The Detroit Water and Sewerage Department (DWSD) is one of the largest water andsewer utilities in the United States serving more than 200,000 Detroit residential and commercial accounts that includes a city population of nearly 680,000. DWSD’s water network consists of more than 2,700 miles oftransmission and distribution mains and nearly 3,000 miles of sewer collection piping.
On January 1, 2016, the City of Detroit began leasing regional water and sewerinfrastructure, as well as water and wastewater treatment facilities, to theGreat Lakes Water Authority (GLWA). The regional system built by DWSD,serves 126 municipalities in seven southeast Michigan counties. The agreement between DWSD and GLWA includes a $50 million annual leasepayment for 40 years to replace and rehabilitate DWSD’s aging water andsewer system. DWSD continues to retain ownership of the regional assets.
DWSD has a rich history as a public utility dating back to 1836.Known for decades as the Department of Water Supply (DWS),the department officially became the Detroit Water and SewerageDepartment in 1973 under Detroit's City Charter. Both DWSDand GLWA are headquartered in the Water Board Buildinglocated at 735 Randolph Street in Detroit.
DWSD is a branch of city government. In 1852, the City of Detroit's Common Council formed a Board of Trustees to operate the water system and provide it with hands-on management. In 1853, the state legislature transformed the Board of Trustees into the Board of Water Commissioners (BOWC) which continues as DWSD's governing body today. All seven current commissioners are Detroit residents, appointed by the Mayor.
DWSD is organized into five operating groups: Customer Care, Field Services, Finance and Procurement, Administration, and Meter Operations. By Michigan statute, water and sewer rates are based on the cost of service only. The department receives no subsidies from property taxes.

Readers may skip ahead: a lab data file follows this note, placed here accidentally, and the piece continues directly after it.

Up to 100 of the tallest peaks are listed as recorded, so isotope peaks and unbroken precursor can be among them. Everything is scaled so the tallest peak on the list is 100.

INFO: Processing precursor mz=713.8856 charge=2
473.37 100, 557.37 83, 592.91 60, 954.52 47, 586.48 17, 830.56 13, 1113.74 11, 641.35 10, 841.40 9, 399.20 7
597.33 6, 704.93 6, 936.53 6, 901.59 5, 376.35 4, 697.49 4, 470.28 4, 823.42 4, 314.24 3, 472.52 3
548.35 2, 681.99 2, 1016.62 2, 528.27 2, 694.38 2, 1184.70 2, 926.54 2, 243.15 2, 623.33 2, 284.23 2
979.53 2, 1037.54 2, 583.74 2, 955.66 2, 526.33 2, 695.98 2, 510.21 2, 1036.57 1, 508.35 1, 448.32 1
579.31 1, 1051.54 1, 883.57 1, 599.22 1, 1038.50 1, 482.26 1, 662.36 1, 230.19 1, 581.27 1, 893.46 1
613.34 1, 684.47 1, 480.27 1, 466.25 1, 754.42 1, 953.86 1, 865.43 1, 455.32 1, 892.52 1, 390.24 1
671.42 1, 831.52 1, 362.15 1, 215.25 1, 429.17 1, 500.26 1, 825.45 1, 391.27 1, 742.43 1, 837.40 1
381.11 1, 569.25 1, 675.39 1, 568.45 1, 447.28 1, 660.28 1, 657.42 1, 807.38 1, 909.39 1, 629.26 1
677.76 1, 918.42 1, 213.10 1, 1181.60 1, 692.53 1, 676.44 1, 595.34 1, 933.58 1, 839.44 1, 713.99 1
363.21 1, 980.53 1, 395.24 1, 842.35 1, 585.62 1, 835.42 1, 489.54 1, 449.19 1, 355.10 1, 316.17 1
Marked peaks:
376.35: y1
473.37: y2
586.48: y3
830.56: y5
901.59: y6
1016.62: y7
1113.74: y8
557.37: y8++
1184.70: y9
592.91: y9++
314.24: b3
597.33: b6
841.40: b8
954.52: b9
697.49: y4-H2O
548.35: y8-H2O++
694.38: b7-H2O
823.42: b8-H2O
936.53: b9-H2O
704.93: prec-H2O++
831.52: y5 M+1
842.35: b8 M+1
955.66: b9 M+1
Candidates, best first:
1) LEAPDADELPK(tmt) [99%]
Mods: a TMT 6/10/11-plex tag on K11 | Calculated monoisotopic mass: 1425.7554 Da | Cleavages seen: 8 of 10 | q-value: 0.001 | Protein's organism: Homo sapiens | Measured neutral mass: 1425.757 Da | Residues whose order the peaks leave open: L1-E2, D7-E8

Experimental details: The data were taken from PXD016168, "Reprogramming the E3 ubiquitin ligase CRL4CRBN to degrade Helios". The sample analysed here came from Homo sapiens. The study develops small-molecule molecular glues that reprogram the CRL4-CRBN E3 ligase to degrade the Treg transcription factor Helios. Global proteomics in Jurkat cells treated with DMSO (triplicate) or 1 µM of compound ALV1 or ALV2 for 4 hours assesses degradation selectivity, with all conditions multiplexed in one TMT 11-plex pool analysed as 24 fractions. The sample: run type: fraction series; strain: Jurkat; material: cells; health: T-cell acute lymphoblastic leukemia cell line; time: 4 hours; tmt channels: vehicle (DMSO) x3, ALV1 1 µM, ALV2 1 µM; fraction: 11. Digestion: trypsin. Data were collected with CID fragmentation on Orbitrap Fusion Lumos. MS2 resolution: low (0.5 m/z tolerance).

The BOWC holds an annual public hearing on DWSD’s fiscal year budget which includes proposed water and sewer rates for the following fiscal year.
DWSD’s day-to-day operations are managed by Director Gary Brown who has more than30-years of dedicated service to the citizens of Detroit. Deputy Director, Palencia Mobley, P.E., is Chief Engineer overseeing field operations and infrastructure. Both Brown and Mobley were appointed by Mayor Mike Duggan in late 2015 and confirmed by the Board of Water Commissioners in January 2016.
The Detroit Water and Sewerage Department recognizes that good municipal citizenship involves more than operational efficiencies. The department is committed to identifying opportunities consistent with its mission to provide safe drinking water, reliable customer service and environmental integrity. In 2015, DWSD sponsored or participated in a wide-range of outreach activities. In addition to numerous community group and block club meetings, DWSD participated in the March of Dimes March for Babies, Detroit River Water Festival, Making Strides Against Breast Cancer Walk, among others.
Since 1985, DWSD participates in celebrating National Drinking Water Week and gives recognition to student winners for research in water-related projects through the annual Science and Engineering Fair of Metropolitan Detroit.